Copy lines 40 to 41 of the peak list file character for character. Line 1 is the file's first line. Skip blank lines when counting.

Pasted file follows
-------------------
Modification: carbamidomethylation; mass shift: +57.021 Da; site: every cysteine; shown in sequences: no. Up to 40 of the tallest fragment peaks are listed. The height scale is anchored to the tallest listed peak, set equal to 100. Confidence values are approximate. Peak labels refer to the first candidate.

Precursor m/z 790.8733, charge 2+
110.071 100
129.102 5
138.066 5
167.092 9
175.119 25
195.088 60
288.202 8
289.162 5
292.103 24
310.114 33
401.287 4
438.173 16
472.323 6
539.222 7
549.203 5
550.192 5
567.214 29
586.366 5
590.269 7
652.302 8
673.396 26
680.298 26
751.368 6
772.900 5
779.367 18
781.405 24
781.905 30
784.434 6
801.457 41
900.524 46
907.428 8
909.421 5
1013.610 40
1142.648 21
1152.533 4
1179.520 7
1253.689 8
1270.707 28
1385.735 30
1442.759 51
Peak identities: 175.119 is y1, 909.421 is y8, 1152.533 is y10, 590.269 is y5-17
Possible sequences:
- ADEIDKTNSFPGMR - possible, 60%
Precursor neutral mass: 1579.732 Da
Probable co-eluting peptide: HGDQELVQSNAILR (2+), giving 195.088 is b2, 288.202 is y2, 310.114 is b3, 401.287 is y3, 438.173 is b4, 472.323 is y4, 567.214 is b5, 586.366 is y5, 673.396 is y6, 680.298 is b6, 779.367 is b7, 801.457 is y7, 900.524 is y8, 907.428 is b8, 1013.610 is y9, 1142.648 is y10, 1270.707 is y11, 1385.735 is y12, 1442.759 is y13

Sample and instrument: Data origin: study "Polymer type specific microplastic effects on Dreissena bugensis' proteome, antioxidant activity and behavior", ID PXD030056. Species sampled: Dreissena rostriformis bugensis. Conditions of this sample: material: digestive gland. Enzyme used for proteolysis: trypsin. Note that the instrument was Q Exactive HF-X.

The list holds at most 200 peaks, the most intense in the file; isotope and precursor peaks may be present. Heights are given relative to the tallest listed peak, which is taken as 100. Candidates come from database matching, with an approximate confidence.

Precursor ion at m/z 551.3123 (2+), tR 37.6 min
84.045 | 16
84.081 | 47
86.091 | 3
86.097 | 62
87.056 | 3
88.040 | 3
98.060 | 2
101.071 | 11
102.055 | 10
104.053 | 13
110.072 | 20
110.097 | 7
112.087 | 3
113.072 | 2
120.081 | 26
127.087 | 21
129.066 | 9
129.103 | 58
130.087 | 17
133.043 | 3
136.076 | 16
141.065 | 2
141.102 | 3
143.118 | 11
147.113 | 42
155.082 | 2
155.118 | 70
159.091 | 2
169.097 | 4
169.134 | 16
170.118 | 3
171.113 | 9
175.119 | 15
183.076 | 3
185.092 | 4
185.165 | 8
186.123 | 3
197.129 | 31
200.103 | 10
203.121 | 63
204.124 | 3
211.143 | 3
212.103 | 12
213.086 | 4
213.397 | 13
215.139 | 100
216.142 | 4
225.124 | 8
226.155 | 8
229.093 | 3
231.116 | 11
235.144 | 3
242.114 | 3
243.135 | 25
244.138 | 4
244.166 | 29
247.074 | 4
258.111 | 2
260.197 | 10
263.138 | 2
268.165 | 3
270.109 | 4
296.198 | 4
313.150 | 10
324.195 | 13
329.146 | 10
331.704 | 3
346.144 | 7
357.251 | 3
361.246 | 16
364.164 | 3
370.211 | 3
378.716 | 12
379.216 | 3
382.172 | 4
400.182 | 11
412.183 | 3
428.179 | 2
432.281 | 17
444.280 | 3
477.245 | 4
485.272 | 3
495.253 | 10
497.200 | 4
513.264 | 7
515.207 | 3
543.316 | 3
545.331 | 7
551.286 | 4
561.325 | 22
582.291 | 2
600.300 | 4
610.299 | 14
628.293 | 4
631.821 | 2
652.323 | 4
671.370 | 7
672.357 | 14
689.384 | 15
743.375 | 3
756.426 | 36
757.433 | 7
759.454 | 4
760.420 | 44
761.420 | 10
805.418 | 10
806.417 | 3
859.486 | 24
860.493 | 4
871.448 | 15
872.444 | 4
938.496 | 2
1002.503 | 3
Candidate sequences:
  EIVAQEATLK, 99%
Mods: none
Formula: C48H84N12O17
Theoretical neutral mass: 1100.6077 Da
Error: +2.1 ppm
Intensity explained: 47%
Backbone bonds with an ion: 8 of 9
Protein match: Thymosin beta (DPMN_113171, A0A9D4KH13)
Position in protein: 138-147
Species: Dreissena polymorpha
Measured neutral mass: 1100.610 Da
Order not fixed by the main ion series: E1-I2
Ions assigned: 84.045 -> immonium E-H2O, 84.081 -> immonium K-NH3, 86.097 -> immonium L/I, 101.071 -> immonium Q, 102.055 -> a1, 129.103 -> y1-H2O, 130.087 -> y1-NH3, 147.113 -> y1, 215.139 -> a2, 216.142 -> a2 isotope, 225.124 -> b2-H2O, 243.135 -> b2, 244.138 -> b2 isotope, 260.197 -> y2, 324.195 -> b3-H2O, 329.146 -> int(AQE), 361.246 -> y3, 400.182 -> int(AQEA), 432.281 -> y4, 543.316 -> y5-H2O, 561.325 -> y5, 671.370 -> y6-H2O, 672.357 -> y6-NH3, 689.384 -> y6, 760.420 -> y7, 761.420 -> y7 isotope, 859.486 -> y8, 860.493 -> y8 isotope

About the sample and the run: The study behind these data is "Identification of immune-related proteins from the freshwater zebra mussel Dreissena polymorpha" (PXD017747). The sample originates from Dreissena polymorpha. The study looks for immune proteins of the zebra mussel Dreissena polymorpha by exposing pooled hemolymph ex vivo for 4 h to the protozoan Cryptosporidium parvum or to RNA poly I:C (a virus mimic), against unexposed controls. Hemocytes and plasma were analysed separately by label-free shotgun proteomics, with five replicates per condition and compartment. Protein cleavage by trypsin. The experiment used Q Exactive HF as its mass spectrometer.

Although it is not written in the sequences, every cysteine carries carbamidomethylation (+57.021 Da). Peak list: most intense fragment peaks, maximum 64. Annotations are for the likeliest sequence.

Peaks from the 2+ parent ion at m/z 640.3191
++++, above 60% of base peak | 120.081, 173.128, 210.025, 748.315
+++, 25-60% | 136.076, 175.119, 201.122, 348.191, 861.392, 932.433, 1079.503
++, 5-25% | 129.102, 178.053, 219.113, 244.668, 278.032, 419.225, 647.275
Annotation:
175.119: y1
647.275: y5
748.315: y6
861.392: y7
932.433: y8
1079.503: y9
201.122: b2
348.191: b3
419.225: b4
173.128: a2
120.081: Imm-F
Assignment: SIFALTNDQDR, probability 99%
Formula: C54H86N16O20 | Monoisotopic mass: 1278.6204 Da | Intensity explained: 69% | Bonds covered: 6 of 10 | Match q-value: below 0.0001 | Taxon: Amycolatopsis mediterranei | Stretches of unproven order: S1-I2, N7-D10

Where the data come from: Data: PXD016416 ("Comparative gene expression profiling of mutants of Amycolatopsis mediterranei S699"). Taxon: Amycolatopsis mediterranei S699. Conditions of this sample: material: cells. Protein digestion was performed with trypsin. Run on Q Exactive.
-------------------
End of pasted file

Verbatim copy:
1270.707 28
1385.735 30